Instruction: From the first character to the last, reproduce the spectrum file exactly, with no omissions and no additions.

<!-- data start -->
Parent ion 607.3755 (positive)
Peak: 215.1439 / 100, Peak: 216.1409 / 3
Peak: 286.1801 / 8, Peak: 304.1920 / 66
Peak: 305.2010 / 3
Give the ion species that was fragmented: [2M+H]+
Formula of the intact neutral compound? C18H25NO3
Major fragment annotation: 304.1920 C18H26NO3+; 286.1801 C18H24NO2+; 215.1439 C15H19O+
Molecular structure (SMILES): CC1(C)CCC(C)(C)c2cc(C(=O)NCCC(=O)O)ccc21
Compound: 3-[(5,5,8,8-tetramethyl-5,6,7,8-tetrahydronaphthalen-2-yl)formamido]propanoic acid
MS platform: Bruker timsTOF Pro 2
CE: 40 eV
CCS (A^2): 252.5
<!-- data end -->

Parent ion 607.3755 (positive)
Peak: 215.1439 / 100, Peak: 216.1409 / 3
Peak: 286.1801 / 8, Peak: 304.1920 / 66
Peak: 305.2010 / 3
Give the ion species that was fragmented: [2M+H]+
Formula of the intact neutral compound? C18H25NO3
Major fragment annotation: 304.1920 C18H26NO3+; 286.1801 C18H24NO2+; 215.1439 C15H19O+
Molecular structure (SMILES): CC1(C)CCC(C)(C)c2cc(C(=O)NCCC(=O)O)ccc21
Compound: 3-[(5,5,8,8-tetramethyl-5,6,7,8-tetrahydronaphthalen-2-yl)formamido]propanoic acid
MS platform: Bruker timsTOF Pro 2
CE: 40 eV
CCS (A^2): 252.5